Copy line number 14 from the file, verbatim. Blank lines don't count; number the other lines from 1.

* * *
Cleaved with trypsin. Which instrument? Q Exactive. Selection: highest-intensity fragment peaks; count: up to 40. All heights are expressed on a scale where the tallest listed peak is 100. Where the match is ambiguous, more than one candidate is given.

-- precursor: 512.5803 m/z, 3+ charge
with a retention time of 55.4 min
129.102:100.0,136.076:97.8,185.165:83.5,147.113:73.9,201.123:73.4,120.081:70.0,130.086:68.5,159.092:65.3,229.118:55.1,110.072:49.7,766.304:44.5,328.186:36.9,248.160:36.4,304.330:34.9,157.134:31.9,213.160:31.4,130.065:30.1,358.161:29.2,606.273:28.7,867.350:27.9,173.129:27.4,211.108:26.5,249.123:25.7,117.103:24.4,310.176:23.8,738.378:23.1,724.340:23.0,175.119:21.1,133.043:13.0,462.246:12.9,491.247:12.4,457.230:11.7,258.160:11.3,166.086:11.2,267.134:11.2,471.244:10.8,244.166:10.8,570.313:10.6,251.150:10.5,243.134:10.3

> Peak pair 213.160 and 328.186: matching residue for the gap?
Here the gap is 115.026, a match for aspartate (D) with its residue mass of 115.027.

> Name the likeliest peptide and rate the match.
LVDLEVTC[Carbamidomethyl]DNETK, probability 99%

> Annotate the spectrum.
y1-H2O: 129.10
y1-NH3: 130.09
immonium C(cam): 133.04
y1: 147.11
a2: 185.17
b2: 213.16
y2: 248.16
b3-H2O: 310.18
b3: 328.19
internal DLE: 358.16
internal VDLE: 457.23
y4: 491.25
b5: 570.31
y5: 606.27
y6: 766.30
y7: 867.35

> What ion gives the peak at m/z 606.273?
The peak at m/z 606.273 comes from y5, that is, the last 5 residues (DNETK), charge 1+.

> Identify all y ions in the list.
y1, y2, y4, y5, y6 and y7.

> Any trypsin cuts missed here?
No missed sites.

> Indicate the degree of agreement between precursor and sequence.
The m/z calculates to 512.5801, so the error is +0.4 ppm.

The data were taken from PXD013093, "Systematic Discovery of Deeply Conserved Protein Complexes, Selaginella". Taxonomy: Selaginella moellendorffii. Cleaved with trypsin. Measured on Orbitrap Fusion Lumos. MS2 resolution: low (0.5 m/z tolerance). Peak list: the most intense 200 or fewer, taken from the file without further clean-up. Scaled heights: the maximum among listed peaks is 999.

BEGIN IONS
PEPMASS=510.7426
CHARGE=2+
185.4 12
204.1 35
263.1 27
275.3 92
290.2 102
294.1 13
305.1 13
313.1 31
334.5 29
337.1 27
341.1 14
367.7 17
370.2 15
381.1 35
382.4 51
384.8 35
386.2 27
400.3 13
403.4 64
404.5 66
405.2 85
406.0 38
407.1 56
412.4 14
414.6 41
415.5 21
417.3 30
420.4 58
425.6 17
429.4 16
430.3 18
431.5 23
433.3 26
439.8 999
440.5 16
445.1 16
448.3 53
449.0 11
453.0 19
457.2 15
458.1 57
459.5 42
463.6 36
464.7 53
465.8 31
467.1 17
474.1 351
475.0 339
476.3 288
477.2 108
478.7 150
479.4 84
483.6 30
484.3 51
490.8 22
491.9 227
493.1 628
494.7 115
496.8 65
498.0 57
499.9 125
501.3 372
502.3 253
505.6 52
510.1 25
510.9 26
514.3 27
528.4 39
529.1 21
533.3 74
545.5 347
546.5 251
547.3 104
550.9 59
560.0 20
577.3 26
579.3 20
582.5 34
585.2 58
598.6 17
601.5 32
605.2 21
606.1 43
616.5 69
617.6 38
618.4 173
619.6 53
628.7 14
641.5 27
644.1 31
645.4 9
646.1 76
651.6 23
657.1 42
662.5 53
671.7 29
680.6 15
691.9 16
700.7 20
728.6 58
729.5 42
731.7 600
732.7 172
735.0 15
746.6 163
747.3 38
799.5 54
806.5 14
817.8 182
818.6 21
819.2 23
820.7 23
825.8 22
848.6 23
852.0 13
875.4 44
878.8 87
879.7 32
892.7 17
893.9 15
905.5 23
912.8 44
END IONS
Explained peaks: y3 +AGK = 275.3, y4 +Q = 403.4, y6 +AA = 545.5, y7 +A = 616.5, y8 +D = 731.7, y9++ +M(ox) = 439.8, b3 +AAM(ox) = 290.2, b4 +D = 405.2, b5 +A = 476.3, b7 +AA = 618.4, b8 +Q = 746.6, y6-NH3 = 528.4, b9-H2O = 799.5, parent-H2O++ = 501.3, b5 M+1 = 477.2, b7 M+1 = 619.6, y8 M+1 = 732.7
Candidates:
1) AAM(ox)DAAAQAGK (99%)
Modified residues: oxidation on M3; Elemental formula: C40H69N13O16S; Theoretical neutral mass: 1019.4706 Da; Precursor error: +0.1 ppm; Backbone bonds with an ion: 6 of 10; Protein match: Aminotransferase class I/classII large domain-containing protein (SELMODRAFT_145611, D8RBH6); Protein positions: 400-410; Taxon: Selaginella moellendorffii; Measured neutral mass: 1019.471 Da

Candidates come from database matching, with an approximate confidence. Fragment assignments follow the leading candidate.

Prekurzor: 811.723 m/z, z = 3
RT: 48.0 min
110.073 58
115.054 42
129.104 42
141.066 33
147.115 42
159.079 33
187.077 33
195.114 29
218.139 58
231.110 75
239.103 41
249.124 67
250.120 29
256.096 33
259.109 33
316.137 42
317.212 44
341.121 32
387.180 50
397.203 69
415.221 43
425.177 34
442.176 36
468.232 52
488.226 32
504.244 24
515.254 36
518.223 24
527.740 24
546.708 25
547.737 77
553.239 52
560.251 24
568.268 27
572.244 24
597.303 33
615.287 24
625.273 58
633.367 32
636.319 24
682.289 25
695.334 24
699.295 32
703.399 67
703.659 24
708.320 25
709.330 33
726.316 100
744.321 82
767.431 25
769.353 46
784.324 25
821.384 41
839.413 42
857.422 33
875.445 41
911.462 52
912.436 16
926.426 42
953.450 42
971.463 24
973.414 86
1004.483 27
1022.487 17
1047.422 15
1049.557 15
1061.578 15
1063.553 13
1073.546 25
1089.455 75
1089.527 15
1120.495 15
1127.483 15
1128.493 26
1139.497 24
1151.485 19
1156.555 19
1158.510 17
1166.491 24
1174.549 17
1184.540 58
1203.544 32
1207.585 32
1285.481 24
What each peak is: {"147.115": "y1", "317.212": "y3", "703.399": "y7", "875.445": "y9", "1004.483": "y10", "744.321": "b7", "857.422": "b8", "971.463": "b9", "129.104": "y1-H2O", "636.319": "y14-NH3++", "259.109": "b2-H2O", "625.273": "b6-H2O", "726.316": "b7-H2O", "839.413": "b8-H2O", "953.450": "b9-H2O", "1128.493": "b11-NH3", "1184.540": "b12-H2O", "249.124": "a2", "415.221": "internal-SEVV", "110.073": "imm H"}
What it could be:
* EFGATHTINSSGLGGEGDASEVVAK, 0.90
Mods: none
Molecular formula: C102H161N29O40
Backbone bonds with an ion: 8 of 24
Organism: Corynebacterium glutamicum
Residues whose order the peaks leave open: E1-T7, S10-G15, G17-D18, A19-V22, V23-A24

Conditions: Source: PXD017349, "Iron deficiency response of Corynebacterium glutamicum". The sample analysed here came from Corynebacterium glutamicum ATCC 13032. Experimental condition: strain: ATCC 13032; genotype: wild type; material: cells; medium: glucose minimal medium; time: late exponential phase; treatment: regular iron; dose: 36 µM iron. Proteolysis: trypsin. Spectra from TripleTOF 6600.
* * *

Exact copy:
a2: 185.17